Renovating 12 institutional bathrooms may not sound complicated.
But picture this: You drive through double security gates into a compound with six buildings surrounded by electrified barbed wire fences and protected by armed guards.
Welcome to the Carl Robinson Correctional Institution, a Connecticut Department of Correction state corrections facility for men located in Enfield, Connecticut. Opened in 1985, this level-three medium-security facility provides a great emphasis on programming and provides a wide variety of educational opportunities, including culinary arts, machine tooling, small engine repair, and community college courses.
The correctional facility desperately needed bathroom makeovers, and LaRosa was awarded the bid to renovate 12 facility bathrooms.
“The project was a total demolition job. We rebuilt the communal bathrooms from the ground up, including new pipes, framing, floors, walls, metal studs, sinks, toilets, showers, and HVAC ducts. We also installed a system so in case there is a security issue, everything can be automatically shut down,” explained Dwayne Peart, Project Superintendent, LaRosa Groups.
Before we explain the unique challenges of this occupied-renovation project, we thought it was important to share the interesting differences between a prison, jail, and correctional facility.
A jail is typically a short-term holding facility used for those individuals who have just been arrested or are waiting for trial or sentencing. Prisons generally house people who have been convicted of a crime. A correctional facility is a prison that focuses on rehabilitation.
Because this prison is a Correctional Institution, our client was the Department of Corrections (DOC). The Connecticut Department of Administrative Services (DAS) handles the renovations for the State, and Jacobs Project Management Co. is the owner’s representative.
Working with several government agencies was unexpectedly uncomplicated.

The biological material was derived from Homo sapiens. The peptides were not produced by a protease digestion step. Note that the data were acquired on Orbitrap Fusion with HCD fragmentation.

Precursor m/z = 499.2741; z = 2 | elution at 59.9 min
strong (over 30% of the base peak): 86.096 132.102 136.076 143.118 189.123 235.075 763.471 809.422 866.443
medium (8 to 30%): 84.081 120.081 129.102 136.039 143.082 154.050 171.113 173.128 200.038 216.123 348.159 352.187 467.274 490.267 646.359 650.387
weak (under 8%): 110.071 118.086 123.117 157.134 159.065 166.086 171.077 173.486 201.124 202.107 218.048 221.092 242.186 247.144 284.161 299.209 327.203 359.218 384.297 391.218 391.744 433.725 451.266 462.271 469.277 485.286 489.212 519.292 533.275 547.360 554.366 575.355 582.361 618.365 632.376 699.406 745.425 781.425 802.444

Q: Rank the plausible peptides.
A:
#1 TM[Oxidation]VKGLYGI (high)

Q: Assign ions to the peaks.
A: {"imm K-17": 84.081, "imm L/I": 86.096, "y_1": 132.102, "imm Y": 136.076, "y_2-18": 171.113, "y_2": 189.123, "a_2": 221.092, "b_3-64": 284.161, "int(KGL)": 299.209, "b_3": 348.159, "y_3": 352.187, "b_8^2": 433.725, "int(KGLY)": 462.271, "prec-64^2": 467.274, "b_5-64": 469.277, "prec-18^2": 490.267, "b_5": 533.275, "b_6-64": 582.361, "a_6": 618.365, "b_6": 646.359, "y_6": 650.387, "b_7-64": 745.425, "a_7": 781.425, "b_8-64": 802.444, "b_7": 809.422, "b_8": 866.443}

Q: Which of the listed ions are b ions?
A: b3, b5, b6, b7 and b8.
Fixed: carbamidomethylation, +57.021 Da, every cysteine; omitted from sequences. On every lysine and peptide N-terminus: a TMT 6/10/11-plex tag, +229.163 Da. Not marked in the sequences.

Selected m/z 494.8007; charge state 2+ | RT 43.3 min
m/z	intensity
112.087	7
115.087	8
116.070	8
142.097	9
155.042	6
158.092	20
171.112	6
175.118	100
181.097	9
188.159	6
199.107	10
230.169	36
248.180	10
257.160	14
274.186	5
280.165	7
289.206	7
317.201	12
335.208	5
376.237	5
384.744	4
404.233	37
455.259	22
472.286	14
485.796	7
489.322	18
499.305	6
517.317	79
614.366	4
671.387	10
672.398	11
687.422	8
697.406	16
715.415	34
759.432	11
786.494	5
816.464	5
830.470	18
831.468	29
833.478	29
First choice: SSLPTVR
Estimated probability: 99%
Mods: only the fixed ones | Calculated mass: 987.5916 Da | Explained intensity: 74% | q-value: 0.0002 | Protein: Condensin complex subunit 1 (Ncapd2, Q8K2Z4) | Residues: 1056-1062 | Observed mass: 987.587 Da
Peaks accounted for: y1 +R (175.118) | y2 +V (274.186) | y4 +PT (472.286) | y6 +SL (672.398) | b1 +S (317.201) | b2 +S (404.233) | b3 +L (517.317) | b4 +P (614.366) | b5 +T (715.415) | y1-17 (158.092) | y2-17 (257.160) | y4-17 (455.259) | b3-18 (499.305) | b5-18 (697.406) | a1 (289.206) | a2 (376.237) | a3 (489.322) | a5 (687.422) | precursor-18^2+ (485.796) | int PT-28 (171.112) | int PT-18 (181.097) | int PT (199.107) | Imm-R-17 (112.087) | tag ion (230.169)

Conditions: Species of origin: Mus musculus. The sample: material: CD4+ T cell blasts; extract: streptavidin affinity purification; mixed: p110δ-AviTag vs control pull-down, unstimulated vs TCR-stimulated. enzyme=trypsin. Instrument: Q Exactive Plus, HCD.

“It has been a great partnership. The government agencies have been very accommodating and responsive, and we have enjoyed working with them,” explained James LaRosa, CEO of LaRosa Groups.
Our experienced team is used to navigating the challenges relating to supply shortages, delivery delays, and inclement weather. But the six challenges we faced were more logistical and uniquely related to renovating an occupied Correctional Facility:
Entry and egress: While the inmates were not residing in the building we were renovating, they were in the same compound. Consequently, we had to go through extreme security measures to get in and out of the compound each day.
“There are only certain times of day you can leave, and you are at the mercy of the corrections officers to allow you in and out. If the corrections facility goes into lockdown, you are stuck until the compound reopens,” explained Romolo Santilli, Senior Project Manager, LaRosa Groups.
Communication: No cell phones are allowed within the corrections facility walls. “Once we are in-house, there is no communication with the outside world until we leave the compound. It may sound old-fashioned, but we learned to utilize landlines within the buildings and two-way radios,” added Romolo Santilli.